years to sweep away the system which had been previously left untouched by economic progress.
These were the general conditions that determined the ultimate distribution of the treasure which was brought from the New World. Transferred in the sixteenth century, partly in response to military requirements, partly by successful depredation, and partly by mere smuggling, this treasure sooner or later found its way into the hands of agents of commerce, who desired to use it as capital and who employed it in the places and avocations where they had most reason to expect a large profit. The actual return depended partly on social, partly on physical conditions; but the results that followed were curious and unequal, for while some of the more backward countries moved rapidly forward, making huge strides in wealth and material prosperity, whole classes in every community and large districts of continental Europe remained almost stationary, untouched and unaffected by the march of progress.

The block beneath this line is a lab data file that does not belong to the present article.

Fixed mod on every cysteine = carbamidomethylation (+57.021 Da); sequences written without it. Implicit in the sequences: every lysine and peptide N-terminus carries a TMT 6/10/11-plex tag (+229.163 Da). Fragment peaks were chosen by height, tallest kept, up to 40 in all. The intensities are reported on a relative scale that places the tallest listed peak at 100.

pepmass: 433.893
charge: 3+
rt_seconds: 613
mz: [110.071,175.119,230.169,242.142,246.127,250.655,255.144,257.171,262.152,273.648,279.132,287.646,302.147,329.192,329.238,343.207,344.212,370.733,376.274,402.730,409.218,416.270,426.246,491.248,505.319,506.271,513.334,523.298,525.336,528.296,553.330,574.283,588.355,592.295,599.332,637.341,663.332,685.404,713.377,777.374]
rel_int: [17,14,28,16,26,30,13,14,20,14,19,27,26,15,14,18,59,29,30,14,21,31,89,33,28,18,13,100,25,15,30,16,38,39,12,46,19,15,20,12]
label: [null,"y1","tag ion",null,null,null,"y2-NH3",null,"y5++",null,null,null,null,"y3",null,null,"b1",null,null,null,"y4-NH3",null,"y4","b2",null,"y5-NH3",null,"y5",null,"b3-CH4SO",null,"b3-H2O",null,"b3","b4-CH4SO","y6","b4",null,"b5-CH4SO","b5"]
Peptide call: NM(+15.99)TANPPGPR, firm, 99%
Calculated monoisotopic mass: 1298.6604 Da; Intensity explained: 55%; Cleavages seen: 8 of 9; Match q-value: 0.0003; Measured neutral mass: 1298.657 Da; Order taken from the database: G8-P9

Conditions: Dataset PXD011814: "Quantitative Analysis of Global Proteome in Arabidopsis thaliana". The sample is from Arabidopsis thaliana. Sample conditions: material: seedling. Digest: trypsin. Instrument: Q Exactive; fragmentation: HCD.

Nevertheless, though these great economic movements were retarded, they could not be wholly arrested. Capitalism has gradually overcome the medieval obstacles; it has swept away local exclusiveness, and has been the means of developing large economic areas. A revolution has taken place in business practice, and the breaking down of commercial restrictions is a change which has affected the traders in all lands. Industry has become capitalistic, and the whole foundation of trading relations and commercial morality has been altered so as to open indefinite possibilities to every merchant. Civic has given place to national economic life. At the commencement of the seventeenth century neither Germany nor Italy had become true nations, but in the course of time the European peoples have come to conform more and more to the larger type of organisation that had already arisen in England and in France.